Our seasonal round-up of the latest history titles from the publishing world catering for the general reader and specialist alike.

Michael Leech looks into the work going on at archaeological site Hamptonne property in Jersey.

Robert Martin places the great American radical writer in the philosophical and sexual context of his time.

Barry Strauss looks at the contrasts and similarities between the city-states and the 'land of the free'.

Bruce Martin on whether nostalgia or modernism will win out in plans to reshape the centre of Berlin.

Andrew Wilton discusses a picture that shows the great landscape painter in a role removed from his stereotype, and which tells us much about the changing mores and aspirations of 'Middlemarch' England. 

Felix Barker investigates the revival of Lauderdale House.

Fernando Cervantes explores the conversion process from polytheistic human sacrifice to devotion to the Mother Church.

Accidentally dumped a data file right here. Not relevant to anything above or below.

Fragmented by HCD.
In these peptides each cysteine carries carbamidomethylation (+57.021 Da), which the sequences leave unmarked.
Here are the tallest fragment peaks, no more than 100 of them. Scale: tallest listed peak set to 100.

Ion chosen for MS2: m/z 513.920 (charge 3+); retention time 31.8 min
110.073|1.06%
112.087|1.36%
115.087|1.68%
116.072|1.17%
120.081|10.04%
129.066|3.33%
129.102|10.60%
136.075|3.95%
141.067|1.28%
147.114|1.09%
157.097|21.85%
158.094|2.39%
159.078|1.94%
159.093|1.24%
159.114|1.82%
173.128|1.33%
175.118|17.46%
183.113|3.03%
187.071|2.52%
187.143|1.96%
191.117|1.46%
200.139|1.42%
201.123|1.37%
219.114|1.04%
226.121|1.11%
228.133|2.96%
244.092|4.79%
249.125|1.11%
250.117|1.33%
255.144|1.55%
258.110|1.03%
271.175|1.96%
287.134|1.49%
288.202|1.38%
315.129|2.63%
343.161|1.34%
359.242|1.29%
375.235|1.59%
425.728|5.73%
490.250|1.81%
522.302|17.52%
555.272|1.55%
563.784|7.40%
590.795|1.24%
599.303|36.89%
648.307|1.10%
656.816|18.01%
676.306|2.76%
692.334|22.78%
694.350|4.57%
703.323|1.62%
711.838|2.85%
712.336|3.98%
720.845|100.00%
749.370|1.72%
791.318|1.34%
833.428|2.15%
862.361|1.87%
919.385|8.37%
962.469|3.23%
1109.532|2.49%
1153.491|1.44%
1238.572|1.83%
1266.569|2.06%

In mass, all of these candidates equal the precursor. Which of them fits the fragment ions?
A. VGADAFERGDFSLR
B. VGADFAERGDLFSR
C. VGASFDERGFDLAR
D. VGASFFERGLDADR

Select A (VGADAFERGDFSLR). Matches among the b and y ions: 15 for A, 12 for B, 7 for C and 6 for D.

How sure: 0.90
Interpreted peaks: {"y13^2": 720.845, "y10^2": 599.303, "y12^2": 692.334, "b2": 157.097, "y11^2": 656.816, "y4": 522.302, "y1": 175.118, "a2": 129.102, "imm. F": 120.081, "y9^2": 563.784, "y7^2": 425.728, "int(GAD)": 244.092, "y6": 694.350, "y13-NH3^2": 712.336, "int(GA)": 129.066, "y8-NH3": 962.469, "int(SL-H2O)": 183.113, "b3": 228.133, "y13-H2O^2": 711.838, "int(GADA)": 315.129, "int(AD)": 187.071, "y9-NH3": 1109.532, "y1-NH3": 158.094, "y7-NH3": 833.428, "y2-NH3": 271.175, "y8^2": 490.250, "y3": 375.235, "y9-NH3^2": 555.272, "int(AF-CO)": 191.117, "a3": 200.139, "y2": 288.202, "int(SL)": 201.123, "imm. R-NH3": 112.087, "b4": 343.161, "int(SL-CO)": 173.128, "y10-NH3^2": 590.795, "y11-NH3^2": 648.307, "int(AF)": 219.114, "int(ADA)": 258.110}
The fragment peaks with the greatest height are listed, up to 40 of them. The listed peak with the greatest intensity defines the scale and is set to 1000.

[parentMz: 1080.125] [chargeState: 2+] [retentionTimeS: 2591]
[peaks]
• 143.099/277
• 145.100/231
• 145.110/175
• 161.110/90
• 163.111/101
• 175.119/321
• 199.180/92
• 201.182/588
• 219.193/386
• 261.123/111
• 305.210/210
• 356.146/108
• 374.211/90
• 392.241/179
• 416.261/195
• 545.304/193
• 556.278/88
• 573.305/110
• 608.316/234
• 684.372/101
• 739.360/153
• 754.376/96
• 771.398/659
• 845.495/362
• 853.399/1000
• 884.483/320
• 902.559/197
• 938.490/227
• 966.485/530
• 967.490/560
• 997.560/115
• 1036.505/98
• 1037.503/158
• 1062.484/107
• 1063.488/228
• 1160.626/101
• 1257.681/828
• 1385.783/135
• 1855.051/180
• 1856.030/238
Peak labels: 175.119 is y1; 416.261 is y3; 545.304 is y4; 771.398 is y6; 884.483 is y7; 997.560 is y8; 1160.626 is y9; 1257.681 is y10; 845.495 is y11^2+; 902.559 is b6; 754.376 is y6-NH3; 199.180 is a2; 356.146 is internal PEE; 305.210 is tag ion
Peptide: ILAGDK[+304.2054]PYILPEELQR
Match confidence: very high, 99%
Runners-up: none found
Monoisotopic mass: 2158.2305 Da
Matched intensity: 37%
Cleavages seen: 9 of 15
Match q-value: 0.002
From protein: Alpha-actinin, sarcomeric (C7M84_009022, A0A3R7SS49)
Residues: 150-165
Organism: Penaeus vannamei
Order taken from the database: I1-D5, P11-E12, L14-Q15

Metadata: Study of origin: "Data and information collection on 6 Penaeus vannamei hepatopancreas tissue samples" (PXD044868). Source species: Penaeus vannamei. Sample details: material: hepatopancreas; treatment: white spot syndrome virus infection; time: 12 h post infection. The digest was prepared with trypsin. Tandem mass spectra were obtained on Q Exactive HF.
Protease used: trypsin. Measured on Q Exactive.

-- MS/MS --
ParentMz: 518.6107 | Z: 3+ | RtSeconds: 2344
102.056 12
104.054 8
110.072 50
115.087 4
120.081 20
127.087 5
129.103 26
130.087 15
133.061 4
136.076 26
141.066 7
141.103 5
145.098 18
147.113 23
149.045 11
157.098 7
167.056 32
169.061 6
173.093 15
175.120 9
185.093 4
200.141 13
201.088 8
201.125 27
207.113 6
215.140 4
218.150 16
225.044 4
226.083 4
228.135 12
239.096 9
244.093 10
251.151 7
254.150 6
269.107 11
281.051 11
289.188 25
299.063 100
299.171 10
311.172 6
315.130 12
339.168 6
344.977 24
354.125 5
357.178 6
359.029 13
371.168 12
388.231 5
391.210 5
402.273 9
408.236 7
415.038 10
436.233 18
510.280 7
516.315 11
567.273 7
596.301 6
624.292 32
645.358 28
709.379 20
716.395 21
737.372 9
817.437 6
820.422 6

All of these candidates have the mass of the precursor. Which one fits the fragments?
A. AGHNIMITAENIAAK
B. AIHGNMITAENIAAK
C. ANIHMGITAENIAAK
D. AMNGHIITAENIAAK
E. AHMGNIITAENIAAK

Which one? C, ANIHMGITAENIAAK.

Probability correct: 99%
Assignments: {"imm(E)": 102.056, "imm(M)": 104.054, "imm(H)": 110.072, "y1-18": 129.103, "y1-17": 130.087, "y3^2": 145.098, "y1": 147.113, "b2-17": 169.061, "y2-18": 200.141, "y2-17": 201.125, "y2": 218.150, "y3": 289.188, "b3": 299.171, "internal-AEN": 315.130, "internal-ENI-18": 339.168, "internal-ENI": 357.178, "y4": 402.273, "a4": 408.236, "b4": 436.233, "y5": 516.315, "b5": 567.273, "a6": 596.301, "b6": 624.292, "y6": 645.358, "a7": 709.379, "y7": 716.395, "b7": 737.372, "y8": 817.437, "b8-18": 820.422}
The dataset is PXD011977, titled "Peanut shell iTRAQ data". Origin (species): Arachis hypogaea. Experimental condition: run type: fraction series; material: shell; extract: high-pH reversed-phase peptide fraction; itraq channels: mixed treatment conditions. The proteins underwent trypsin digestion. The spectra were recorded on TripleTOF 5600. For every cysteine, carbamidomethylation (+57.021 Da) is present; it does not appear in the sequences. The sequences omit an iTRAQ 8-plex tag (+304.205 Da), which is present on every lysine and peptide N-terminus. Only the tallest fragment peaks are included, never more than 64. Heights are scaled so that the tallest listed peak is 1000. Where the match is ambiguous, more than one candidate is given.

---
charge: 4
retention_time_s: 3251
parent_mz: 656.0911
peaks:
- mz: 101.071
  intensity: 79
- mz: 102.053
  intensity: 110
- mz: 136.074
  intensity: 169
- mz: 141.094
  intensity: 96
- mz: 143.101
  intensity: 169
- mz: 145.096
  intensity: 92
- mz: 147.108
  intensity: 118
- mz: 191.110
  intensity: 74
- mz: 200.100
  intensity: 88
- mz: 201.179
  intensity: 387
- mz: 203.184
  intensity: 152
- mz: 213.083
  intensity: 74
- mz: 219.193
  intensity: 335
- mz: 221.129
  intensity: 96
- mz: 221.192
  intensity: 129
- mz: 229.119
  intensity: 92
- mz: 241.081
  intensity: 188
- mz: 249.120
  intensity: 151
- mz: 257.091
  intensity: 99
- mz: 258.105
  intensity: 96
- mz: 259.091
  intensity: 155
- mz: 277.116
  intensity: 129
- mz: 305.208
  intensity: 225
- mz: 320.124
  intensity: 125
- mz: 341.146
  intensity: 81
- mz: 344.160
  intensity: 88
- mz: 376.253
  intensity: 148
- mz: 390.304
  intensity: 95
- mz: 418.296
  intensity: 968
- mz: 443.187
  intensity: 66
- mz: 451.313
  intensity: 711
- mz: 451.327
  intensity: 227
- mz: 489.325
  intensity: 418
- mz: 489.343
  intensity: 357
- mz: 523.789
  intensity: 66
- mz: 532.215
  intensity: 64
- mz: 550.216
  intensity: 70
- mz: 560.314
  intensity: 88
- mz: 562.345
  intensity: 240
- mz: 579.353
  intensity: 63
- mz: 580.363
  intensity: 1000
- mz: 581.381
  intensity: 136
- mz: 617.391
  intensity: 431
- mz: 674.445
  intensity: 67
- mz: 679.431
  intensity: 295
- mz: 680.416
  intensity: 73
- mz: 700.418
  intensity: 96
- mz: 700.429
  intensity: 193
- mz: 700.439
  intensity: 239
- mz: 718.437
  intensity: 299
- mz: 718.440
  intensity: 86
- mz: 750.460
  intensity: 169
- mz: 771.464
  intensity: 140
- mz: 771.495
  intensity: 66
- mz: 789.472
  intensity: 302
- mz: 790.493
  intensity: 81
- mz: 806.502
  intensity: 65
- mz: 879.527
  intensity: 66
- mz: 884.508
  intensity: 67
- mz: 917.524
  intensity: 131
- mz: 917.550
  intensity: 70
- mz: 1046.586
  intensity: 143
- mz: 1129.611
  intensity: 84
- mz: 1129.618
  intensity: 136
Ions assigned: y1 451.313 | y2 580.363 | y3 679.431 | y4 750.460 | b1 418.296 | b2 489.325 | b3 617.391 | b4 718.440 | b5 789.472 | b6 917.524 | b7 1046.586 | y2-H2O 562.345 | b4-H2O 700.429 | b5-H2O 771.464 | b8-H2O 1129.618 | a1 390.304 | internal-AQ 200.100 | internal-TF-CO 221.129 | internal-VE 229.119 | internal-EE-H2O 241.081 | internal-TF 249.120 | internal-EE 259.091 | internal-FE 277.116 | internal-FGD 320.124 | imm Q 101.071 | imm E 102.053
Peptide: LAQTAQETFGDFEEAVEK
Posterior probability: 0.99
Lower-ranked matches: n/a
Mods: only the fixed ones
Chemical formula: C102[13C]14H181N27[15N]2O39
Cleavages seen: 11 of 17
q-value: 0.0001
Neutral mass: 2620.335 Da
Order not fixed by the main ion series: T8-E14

Michael Leech examines the new look for the London transport museum.

Barbara Schreier offers a fascinating insight into how the dress, customs and attitudes of Jewish women escaping pogroms in Eastern Europe altered as part of their assimilation as Americans.

Todd Gray and Mark Stoyle take a look at a map discovered in Plymouth of the sieges of the Civil War.

Paul Hennessy talks of his two unsound heroes in history in the inaugural lecture of the Longman-History Today awards

90th birthday of the eminent History Today contributor

Ronnie Landau looks at the latest charges of genocide over Bosnia and wonders how often history must repeat itself.

Susan Cole looks at how, though formally excluded from the political process, Athena's sisters nevertheless made their mark.